06:39 GMT +316 December 2017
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    MOSCOW. (RIA Novosti military commentator Viktor Litovkin.)Two generals - the Chairman of the U.S. Joint Chiefs of Staff, Richard B. Myers; and Zhu Chenghu, a professor at the National Defense University of China - have created an international scandal.

    Myers caused uproar with his statement concerning the Shanghai Cooperation Organization's declaration about setting a deadline for the withdrawal of U.S. military bases from Uzbekistan and Kyrgyzstan. He said the SCO declaration was adopted under pressure from Russia and China and would hardly be useful.

    American bases were deployed in the two Central Asian states not only because of the operation in Afghanistan but also because this region is crucial for the U.S. in many aspects, Myers said.

    The Russian Foreign Ministry expressed confusion over this statement.

    "It is a fact that all decisions within the SCO are taken, according to its charter documents, by consensus, and hence express the collective opinion of all member states," the ministry said in a statement.

    The Chinese general provoked an outcry in the U.S. State Department after The Financial Times reported that he told foreign journalists: "If the Americans train their missiles and precision-guided ammunition onto a target zone on China's territory, I think we will have to respond with nuclear weapons."

    "If the Americans are determined to interfere [in our relations with Taiwan], we will be determined to respond," Zhu said. "We ... will prepare ourselves for the destruction of all cities east of Xian. Of course the Americans will have to be prepared that hundreds ... of cities will be destroyed by the Chinese."

    Shen Gofang, China's deputy foreign minister, had to disavow the general's statement, saying that his words about the possibility of nuclear war between China and the U.S. were his personal opinion and did not reflect the country's official position. But Washington is still numb with shock at the undiplomatic - to put it mildly - professor.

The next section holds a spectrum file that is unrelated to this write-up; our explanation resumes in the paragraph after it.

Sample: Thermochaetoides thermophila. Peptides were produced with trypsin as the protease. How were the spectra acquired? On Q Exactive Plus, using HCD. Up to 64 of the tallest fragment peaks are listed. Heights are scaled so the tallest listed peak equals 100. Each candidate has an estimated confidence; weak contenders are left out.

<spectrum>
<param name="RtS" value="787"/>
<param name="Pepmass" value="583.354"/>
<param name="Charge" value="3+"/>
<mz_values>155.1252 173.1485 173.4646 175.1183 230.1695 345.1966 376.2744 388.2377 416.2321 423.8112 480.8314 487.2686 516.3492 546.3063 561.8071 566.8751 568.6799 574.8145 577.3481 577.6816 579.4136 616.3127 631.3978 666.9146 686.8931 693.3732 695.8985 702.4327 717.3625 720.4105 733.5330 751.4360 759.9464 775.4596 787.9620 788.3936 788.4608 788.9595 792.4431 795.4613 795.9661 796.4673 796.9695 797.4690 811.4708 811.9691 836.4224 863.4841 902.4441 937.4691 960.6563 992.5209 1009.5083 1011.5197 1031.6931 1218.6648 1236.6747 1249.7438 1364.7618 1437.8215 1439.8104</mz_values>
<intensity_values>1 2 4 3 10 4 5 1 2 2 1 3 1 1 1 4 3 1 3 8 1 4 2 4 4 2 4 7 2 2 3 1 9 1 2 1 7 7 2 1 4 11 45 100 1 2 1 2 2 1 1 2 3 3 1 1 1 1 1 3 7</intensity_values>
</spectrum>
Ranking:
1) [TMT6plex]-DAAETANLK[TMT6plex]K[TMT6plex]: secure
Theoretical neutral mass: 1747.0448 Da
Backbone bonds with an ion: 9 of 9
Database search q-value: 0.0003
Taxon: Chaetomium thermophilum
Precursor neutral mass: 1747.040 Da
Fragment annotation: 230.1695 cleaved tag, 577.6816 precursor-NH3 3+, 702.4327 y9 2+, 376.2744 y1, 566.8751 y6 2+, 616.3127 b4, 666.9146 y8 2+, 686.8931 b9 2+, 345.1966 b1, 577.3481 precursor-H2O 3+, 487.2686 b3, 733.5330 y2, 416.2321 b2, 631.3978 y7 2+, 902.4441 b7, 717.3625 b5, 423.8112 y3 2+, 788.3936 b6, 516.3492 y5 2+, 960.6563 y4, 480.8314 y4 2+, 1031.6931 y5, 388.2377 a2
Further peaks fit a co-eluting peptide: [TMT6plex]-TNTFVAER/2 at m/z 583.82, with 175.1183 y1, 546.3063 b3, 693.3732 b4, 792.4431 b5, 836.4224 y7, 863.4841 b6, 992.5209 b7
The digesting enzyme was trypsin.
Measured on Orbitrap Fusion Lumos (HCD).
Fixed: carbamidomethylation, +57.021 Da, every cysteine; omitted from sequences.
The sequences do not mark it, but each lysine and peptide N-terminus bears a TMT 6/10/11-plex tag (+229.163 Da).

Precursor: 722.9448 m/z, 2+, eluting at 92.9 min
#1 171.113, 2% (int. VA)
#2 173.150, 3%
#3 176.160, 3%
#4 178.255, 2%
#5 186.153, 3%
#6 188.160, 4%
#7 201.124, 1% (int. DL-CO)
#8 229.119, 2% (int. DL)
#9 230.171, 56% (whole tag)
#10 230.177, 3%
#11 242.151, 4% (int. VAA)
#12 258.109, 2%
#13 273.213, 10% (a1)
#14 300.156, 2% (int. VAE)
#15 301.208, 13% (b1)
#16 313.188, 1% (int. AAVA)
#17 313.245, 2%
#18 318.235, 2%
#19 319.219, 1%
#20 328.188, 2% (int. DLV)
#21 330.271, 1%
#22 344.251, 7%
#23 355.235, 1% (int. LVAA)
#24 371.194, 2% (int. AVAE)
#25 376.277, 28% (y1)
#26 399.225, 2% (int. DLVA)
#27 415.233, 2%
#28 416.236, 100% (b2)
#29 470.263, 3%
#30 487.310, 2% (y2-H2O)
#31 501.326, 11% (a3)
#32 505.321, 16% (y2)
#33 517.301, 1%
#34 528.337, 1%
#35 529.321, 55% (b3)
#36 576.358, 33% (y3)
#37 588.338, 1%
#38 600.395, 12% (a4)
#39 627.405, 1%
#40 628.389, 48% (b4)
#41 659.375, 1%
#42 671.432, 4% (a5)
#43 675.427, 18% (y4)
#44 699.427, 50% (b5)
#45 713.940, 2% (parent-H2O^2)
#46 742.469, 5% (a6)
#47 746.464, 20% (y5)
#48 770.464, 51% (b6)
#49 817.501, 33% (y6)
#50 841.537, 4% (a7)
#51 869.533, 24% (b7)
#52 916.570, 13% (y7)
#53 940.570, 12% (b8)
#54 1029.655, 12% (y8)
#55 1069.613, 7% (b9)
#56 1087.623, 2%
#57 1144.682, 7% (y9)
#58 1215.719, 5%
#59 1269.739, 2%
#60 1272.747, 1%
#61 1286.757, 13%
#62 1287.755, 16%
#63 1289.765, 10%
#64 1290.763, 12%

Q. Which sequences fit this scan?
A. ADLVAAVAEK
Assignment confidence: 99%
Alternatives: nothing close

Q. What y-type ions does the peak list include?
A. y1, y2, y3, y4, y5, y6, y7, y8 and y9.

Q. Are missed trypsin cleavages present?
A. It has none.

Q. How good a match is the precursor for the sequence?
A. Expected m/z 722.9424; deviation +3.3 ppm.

These "general scandals" created by the clumsy, and possibly deliberately provocative, statements by the two generals could have been disregarded. Who cares what generals say? Their statements do not always reflect the official position of their country.

    There are generals in Russia such as Leonid Ivashov who often criticize the U.S. and China, but the foreign ministries of the two states do not make statements on this score, for obvious reasons. Ivashov is a retired general, an individual not in the employ of the state, and the state leadership and authorities cannot be held responsible for what he says.

    But Myers and Zhu are still on active duty and hold responsible posts (teaching at a military school is military service too), and so their statements cannot be disregarded as "a personal opinion."

    No civilized country permits ranking generals to make domestic or foreign policy statements and present them as an official policy. Politics is the domain of politicians. Why then did the two generals make their sharp statements?

    I view this as two semiofficial statements, if not open attacks.

    The Washington administration reacted feebly to the SCO declaration, in which the organization's members asked politely when the U.S. would pull out of Central Asia. Myers was thus given carte blanche to make his statement.

    Zhu's statement reflected the apparent displeasure of the Chinese establishment with Washington's repeated interference in Beijing's relations with Taipei and with attempts to act as the global "justice of the peace," although nobody has delegated such powers to it.

    This also explains the SCO's declaration on the need to determine the deadline for the withdrawal of American bases from Central Asia, which Washington may not like but will have to accept. This is why the Chinese general chose to remind the U.S. that it is not omnipotent or absolutely immune from a potential strategic attack by Russia or any other country, including China.

    These two mini-scandals were very useful. They showed that the international community should abandon illusions about the world's only center of power and its unilateral right to judge sovereign nations.

    Today no-one can guarantee absolute individual security to anyone, and not only from strategic nuclear weapons but also from threats such as international terrorism and the proliferation of missile technologies and weapons of mass destruction. And the world must learn to fight them jointly, not in words but in deed, listening to the opinion of each nation and international organization. This is the only guarantee against catastrophic mistakes.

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